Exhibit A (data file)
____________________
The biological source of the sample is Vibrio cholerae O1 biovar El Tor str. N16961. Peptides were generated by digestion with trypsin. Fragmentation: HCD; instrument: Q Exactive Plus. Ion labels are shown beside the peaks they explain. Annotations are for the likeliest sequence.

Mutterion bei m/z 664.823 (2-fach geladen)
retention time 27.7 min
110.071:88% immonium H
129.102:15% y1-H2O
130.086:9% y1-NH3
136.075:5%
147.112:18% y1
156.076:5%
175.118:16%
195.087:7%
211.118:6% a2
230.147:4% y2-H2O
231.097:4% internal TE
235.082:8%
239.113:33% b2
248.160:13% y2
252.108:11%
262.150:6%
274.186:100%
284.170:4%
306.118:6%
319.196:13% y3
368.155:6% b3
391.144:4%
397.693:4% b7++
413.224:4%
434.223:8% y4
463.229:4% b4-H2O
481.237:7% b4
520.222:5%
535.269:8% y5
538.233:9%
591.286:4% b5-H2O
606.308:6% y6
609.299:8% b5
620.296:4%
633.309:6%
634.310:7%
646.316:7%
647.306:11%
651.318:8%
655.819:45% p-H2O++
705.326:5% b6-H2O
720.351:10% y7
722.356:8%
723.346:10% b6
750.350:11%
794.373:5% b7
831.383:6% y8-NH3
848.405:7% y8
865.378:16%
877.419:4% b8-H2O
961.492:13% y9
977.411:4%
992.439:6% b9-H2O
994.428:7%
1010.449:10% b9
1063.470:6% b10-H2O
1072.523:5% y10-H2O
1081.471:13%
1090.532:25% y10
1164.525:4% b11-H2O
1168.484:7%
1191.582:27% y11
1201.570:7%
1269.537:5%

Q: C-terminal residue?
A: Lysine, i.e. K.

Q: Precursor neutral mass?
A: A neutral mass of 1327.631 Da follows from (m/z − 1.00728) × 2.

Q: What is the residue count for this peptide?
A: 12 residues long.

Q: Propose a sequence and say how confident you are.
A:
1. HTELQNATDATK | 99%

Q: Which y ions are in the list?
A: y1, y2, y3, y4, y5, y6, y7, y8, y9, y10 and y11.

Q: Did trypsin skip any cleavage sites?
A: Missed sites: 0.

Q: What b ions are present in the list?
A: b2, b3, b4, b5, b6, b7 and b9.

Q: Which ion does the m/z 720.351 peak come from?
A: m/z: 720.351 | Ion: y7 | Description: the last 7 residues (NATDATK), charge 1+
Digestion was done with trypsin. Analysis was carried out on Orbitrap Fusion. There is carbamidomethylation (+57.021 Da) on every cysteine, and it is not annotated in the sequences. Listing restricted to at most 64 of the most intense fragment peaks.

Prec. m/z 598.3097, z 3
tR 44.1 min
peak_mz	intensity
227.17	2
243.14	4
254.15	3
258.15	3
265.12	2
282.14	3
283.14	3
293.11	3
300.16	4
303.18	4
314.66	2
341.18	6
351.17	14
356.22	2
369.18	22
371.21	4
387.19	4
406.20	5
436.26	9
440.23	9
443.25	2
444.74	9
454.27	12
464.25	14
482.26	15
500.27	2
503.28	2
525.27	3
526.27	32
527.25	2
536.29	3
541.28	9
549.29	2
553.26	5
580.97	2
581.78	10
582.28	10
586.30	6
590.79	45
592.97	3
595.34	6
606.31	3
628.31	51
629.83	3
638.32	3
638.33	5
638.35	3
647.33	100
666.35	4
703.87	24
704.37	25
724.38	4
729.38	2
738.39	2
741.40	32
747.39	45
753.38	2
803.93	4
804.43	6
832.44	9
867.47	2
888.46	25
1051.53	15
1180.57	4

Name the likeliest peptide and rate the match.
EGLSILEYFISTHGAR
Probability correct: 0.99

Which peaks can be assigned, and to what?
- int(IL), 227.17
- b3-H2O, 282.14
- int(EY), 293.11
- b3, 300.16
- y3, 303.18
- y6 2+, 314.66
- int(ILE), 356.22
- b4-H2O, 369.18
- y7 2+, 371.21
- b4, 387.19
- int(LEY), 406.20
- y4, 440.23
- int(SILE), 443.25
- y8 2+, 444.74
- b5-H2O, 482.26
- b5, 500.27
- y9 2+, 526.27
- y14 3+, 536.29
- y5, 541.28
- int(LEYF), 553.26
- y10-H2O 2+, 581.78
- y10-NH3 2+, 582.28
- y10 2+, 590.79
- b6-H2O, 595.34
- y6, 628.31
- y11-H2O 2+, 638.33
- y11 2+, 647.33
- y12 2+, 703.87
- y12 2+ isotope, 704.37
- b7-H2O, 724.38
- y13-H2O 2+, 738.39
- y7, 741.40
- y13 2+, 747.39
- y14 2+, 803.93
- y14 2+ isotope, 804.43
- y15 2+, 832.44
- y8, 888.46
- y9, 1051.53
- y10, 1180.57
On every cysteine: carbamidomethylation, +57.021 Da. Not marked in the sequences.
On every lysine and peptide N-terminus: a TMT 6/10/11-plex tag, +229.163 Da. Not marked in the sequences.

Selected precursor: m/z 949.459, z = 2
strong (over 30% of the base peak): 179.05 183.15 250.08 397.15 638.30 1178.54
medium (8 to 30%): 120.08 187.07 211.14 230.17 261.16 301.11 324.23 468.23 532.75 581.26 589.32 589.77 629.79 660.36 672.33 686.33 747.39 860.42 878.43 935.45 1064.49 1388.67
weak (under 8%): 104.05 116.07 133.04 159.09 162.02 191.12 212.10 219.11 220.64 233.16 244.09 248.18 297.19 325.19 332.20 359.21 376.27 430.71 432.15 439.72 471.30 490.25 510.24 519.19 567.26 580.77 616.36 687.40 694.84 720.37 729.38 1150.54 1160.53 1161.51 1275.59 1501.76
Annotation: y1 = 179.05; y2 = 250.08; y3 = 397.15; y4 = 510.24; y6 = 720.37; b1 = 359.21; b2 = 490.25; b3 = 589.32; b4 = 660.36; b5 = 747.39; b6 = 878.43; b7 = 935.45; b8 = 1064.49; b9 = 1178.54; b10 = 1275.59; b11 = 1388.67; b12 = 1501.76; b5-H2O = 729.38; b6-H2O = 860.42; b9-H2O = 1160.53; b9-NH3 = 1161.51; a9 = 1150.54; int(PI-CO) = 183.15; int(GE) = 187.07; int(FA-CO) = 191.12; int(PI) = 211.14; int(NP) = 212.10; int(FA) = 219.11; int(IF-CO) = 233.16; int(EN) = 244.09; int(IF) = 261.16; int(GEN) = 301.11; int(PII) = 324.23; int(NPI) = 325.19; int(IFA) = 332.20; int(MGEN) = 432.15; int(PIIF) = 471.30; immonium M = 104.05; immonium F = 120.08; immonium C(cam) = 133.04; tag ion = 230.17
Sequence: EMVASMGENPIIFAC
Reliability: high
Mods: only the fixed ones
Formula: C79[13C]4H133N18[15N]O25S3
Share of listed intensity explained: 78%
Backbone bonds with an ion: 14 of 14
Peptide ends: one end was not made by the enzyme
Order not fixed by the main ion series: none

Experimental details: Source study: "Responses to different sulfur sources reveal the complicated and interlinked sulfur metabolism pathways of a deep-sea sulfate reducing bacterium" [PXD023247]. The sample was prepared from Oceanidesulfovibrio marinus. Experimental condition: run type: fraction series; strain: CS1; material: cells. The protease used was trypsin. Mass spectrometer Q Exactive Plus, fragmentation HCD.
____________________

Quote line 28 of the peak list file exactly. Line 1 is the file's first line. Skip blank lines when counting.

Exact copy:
434.223:8% y4